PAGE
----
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Last Updated: Friday, 17 October, 2003, 13:11 GMT 14:11 UK
Scots Catholics head for Rome
Archbishop O'Brien
Archbishop O'Brien flew to Rome from Edinburgh Airport
More than 500 Catholics are expected to travel from Scotland to Rome next week to see Archbishop Keith O'Brien be made a cardinal.

All of the country's bishops and dozens of priests are also due to witness the ailing pontiff, Pope John Paul II, perform the ceremony.

A spokesman for the Catholic Church in Scotland said: "We are expecting a similar kind of atmosphere to the one which saw the late Thomas Winning made a cardinal.

"The excitement has been building and we fully expect it to be a great day."

Bagpipe players will be on hand to welcome the cardinal-to-be and his entourage and saltires will be draped throughout the holy city.

The special consistory, a gathering of the Pope and cardinals in which Archbishop O'Brien, 65, will be given his red cap, takes place on Tuesday.

Homecoming celebrations

And the following day, the Scots College in Rome will host a special buffet reception for all those who have travelled from Scotland.

The Catholic church spokesman explained that little notice had been given for the Rome ceremony.

There were seven weeks to prepare for Cardinal Thomas Winning's consistory in 1994, this time they were given just two-and-a-half weeks 'notice.

Pope John Paul II
The Pope will perform the ceremony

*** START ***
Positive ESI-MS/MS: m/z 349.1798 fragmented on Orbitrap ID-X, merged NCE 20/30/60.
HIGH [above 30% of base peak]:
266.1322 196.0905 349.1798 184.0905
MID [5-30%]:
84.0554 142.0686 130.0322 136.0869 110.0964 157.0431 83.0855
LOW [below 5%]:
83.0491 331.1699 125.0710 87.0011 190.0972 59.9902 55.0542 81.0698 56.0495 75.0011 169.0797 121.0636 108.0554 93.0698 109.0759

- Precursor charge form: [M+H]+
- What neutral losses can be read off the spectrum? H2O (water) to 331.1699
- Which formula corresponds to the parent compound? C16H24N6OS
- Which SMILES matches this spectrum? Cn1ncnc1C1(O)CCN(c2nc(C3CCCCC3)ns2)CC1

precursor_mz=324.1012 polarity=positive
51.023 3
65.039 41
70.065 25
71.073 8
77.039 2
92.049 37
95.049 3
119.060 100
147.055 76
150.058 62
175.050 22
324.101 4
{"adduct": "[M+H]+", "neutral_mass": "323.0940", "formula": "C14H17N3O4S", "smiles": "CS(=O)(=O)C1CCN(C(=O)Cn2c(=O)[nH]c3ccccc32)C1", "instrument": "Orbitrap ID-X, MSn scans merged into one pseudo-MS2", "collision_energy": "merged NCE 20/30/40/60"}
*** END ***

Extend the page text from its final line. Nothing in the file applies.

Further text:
The spokesman said: "No one was expecting an announcement on new cardinals until the spring of next year, but because of the frailty of the Pope a number of events have now been brought forward."

Further celebrations will take place once the new cardinal, who hails from Ballycastle, County Antrim, Northern Ireland, returns to Scotland.

There will be a mass at St Mary's Cathedral in Edinburgh on 31 October at 1900 GMT.

A civic reception will also take place on Wednesday, 5 November, in Edinburgh in which the then Cardinal O'Brien will meet councillors, MSPs and other dignitaries.

Pope John Paul II, who is celebrating 25 years in the post, announced the appointment of 31 new cardinals throughout the world at the end of September.

Archbishop O'Brien was ordained a priest in 1965 and became Archbishop of the Archdiocese of St Andrews and Edinburgh in 1985.

He is the first member of the church in Scotland to be elevated since the death of Cardinal Winning two years ago and will become Scotland's third resident cardinal since the Reformation.

As a cardinal, Archbishop O'Brien will help select the Pope's successor when he dies.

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